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His and her pain circuitry in the spinal cord

New research released today in Nature Neuroscience reveals for the first time that pain is processed in male and female mice using different cells. These findings have far-reaching implications for our basic understanding of pain, how we develop the next generation of medications for chronic pain—which is by far the most prevalent human health condition—and the way we execute basic biomedical research using mice.

Published: 29Jun2015

Examining dads’ influence on babies’ health

“Don’t diss dad” might mean more than making sure not to forget dad on Father’s Day, as researchers look at just how influential environmental exposures and genetic interactions are on dad’s sperm and, as a result, his offspring.

Published: 22Jun2015

Stroke month - June

Time is brain: for every minute a stroke is left untreated, 2 million brain cells are destroyed. The sooner patients are treated, the higher the chances of survival with fewer disabilities.  Patients with acute strokes and transient ischemic attack (TIA) are assessed and treated at the right place, the right time and by the right professionals thanks to ultra-specialized stroke centres at the Montreal General Hospital  and The Montreal Neurological Institute and Hospital.

Published: 22Jun2015

Proximity to Bixi stations augments property values

We know that an extra bedroom, and a metro station nearby will make your house more valuable. Now it turns out that a bike-sharing station nearby will do the same.

Published: 19Jun2015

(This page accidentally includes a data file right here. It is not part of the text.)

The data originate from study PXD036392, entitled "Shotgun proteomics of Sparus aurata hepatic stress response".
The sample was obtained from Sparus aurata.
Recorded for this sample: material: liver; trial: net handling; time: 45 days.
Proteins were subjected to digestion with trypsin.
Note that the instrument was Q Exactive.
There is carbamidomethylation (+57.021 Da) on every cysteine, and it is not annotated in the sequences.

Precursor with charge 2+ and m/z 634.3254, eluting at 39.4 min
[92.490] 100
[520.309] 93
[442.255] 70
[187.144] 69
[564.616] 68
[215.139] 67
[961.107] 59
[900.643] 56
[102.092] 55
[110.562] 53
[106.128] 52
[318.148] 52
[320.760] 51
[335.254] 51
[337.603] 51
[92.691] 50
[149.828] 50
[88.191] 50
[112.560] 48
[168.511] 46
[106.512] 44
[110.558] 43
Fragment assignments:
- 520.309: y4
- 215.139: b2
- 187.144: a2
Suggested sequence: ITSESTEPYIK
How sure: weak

Is phthalate alternative really safe?

A commonly used  plasticizer known as DINCH, which is found in products that come into close contact with humans, such as medical devices, children's toys and food packaging, might not be as safe as initially thought. According to a new study from the Research Institute of the McGill University Health Centre (RI-MUHC) in Montreal, DINCH exerts biological effects on metabolic processes in mammals.

Published: 17Jun2015

New Segal Family Chair in Molecular Oncology

Last night, Dr. Christoph Borchers was formally installed as the inaugural appointment to the Segal Family Chair in Molecular Oncology at McGill University. He will carry out his research on clinical proteomics at the Segal Cancer Centre at the Jewish General Hospital (JGH).
By recruiting Dr. Borchers, who continues to serve as Director of the University of Victoria (UVic) – Genome BC Proteomics Centre, the JGH and McGill become a central hub for the first pan-Canadian proteomics program.

Published: 16Jun2015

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